> > less read than this - so 2 posts on the whole]
    > >
    > > Although it may appear speculative, and although i do not put any
    > > particular trust in newsgroups (meaning that most of the times the
    > > quality is not very high, but of course one goes for the few good
    > > posts that may be there), I have a topic that maybe could be of some
    > > relative interest.
    > >
    > > Let's make this short review.

    >
    > You spent the 15 seconds attention span that you typically get, at best,
    > from an average reader. At this point, you haven't said a single word about
    > the subject matter of your message, still less formulated a single statement
    > about it.
    >
    > You did manage to insult some people, though.
    >
    > There's an HTML-related lesson to be learned. People write web pages quite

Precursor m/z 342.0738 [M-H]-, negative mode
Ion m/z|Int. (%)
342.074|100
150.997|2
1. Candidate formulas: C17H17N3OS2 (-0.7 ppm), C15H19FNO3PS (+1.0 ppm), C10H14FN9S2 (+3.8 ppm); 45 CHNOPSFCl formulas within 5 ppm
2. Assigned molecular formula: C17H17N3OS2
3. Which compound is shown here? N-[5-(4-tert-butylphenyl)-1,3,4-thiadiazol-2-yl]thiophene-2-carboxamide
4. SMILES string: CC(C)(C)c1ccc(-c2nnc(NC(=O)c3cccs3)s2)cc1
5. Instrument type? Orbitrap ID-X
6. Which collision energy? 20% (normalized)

> often as you wrote your message - without even trying to get to the point
    > during the precious few seconds that you can reasonably expect people to
    > look at your message.
    >
    > There's good old advice on writing a column (for a newspaper or equivalent):
    > start writing, and finish at the end of the paper, then cut off the first
    > half and throw it away; then work on the remaining text (usually making it
    > shorter, among other things). This might, with due modifications, be used
    > when creating short web page, and also when writing a Usenet message that
    > you regard as important.
    >
    > So get to the point early. Otherwise there's no reader left when you start
    > getting to the point.
    >
    > --
    > Jukka K. Korpela ("Yucca")
    > http://www.cs.tut.fi/~jkorpela/
    fullposter, Dec 14, 2006